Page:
Mr Brown said the LTA system was inequitable because it favoured existing companies that had a history of export volumes out of WA and made it impossible for a new entrant to gain and equitable share of capacity.
"With the LTAs you only have to write out a cheque for a booking fee of $4, if you don't use it, it's another $6, but if the auction premiums go to $30-40 that is your risk on the table," he said.
"Picture a company that has 70pc of their requirements, and the risk on that is capped at $10 and they go into the auction to pick up the remaining 30pc, and let's assume the risk on that is $30.
"Now think of a company on the other way round that has 30pc weighted at $10 and 70pc weighted at $30 clearly two buyers are acting on two different cost structures and risk profiles. "That is the inequitable part of it."
Mr Brown said WA growers wanted greater competition every year, but the new LTAs reduced competition over the life of the three-year agreements.
"If we want to have sufficient competition at the farmgate you have to have an ability to come into the market each year you can be frozen out for three years," he said.
CBH general manager of operations David Capper said demand from companies seeking access to LTAs well and truly outstripped supply.
"We went back and forth, and informed players what they were requesting was far more than we can provide and so we couldn't make it settle," Mr Capper said.
"We had strong feedback from the majority of customers who said they didn't want to go back to the full auction, they wanted CBH to try make the LTA process work.
"We went to customers and said for this to work your request would have to look like this for the capacity to come in line and for us to be able to accept the LTA.
"We based that off what people had asked for, and where we could fit them in."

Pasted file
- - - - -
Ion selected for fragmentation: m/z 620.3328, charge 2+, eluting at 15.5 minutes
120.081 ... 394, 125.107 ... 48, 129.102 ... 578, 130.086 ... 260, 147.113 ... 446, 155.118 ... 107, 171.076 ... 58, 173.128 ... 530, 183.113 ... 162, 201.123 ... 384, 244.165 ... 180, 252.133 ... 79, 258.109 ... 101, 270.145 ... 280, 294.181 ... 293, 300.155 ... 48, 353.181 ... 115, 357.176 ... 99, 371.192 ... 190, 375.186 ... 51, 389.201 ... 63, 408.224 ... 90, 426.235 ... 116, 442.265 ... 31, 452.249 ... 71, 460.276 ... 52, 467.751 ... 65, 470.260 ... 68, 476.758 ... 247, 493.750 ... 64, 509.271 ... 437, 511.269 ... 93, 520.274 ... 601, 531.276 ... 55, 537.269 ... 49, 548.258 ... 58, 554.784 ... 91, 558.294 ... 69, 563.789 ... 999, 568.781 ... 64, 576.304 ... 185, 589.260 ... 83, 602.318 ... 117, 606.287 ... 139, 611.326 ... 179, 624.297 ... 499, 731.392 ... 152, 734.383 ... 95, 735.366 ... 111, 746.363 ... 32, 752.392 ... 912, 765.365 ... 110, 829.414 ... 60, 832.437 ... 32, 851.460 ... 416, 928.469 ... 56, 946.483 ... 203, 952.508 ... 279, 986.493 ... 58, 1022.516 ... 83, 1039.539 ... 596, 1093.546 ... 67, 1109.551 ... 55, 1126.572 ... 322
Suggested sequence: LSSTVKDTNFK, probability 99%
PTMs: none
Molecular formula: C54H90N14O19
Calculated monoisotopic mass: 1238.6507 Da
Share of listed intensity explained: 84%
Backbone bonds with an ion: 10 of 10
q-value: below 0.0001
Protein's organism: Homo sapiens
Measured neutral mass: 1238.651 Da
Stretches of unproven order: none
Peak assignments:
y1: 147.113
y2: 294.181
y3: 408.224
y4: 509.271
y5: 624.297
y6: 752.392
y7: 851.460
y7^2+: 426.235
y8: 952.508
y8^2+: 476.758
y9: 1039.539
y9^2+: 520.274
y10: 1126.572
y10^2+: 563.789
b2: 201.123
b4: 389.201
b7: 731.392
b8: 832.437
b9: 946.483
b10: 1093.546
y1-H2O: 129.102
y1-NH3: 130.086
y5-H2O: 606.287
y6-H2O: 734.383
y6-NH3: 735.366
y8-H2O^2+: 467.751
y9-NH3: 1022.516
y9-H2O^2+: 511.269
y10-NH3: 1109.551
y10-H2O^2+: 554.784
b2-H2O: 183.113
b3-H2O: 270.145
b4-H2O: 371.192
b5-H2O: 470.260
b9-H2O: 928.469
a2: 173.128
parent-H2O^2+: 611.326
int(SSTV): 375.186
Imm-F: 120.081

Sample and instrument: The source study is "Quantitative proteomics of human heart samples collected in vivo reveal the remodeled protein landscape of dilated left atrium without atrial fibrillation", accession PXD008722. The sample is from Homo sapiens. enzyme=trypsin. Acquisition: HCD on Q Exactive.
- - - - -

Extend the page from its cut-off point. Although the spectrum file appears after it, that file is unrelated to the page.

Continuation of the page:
Mr Capper said 80pc of companies accepted their offers straight away equating to 93pc of exporters who particpated in the market throughout the last three years.
"The process has worked very well and has actually brought three new customers into the market, that have neve exported out of WA before. That is really positive," he said.
"Based on the offer we have put out there would still be 6mt available in the annual auction."
Mr Capper said overcapacity occured in certain months, with the most highly prized slots in the Kwinana and Albany zones between February and April.
"If all you asked for was those slots in those ports in those months then you probably didn't get much of what you asked for, but if you were seeking capacity in Esperance and Geraldton in the back-end of the year you could've got up to 100pc of those slots because they weren't in demand," he said.
"Yes the percentage of what companies receieved varied but that was mainly due to what they asked for, everybody is in the same position when applying for those slots."
Mr Capper said three new customers that had been unsuccessful in gaining access under the former system have been able to obtain capacity through the process.
"Overall if we are able to allocate 8mt through the LTAs and 6mt in the auction there is going to be a lot more port space sold than there is grain to buy," he said.
"We don't think we are blocking new entrants, in fact we think this process has brought new entrants in, they have been offered it but whether they accept it is a different story."
CBH is still waiting on ACCC to sign off on the undertaking, and expect few changes to the final proposal.
It expects a decision on the ACCC ruling within two weeks.